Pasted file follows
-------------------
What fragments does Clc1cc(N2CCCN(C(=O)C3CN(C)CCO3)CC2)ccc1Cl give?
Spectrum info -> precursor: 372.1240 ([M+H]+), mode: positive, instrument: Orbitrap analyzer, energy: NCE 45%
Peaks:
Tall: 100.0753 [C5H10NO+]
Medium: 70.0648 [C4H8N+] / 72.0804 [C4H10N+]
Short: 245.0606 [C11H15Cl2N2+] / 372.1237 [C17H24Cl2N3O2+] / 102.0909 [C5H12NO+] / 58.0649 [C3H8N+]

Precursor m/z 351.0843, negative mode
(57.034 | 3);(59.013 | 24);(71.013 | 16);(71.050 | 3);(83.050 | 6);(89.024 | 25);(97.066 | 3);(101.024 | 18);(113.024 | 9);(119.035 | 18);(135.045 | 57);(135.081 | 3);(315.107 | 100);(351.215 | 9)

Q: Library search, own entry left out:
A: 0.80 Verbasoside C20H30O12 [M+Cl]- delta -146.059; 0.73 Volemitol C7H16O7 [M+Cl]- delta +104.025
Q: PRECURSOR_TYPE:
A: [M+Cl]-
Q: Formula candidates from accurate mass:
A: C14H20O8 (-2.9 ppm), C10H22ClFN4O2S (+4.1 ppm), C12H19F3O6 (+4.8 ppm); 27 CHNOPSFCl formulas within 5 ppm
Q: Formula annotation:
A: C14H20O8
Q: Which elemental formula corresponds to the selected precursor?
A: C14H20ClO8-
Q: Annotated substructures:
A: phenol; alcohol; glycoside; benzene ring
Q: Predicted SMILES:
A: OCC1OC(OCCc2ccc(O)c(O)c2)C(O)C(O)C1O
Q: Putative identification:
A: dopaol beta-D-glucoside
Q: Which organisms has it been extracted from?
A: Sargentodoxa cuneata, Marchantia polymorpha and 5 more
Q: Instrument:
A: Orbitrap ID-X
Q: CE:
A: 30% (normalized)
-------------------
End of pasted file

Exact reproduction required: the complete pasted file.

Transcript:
What fragments does Clc1cc(N2CCCN(C(=O)C3CN(C)CCO3)CC2)ccc1Cl give?
Spectrum info -> precursor: 372.1240 ([M+H]+), mode: positive, instrument: Orbitrap analyzer, energy: NCE 45%
Peaks:
Tall: 100.0753 [C5H10NO+]
Medium: 70.0648 [C4H8N+] / 72.0804 [C4H10N+]
Short: 245.0606 [C11H15Cl2N2+] / 372.1237 [C17H24Cl2N3O2+] / 102.0909 [C5H12NO+] / 58.0649 [C3H8N+]

Precursor m/z 351.0843, negative mode
(57.034 | 3);(59.013 | 24);(71.013 | 16);(71.050 | 3);(83.050 | 6);(89.024 | 25);(97.066 | 3);(101.024 | 18);(113.024 | 9);(119.035 | 18);(135.045 | 57);(135.081 | 3);(315.107 | 100);(351.215 | 9)

Q: Library search, own entry left out:
A: 0.80 Verbasoside C20H30O12 [M+Cl]- delta -146.059; 0.73 Volemitol C7H16O7 [M+Cl]- delta +104.025
Q: PRECURSOR_TYPE:
A: [M+Cl]-
Q: Formula candidates from accurate mass:
A: C14H20O8 (-2.9 ppm), C10H22ClFN4O2S (+4.1 ppm), C12H19F3O6 (+4.8 ppm); 27 CHNOPSFCl formulas within 5 ppm
Q: Formula annotation:
A: C14H20O8
Q: Which elemental formula corresponds to the selected precursor?
A: C14H20ClO8-
Q: Annotated substructures:
A: phenol; alcohol; glycoside; benzene ring
Q: Predicted SMILES:
A: OCC1OC(OCCc2ccc(O)c(O)c2)C(O)C(O)C1O
Q: Putative identification:
A: dopaol beta-D-glucoside
Q: Which organisms has it been extracted from?
A: Sargentodoxa cuneata, Marchantia polymorpha and 5 more
Q: Instrument:
A: Orbitrap ID-X
Q: CE:
A: 30% (normalized)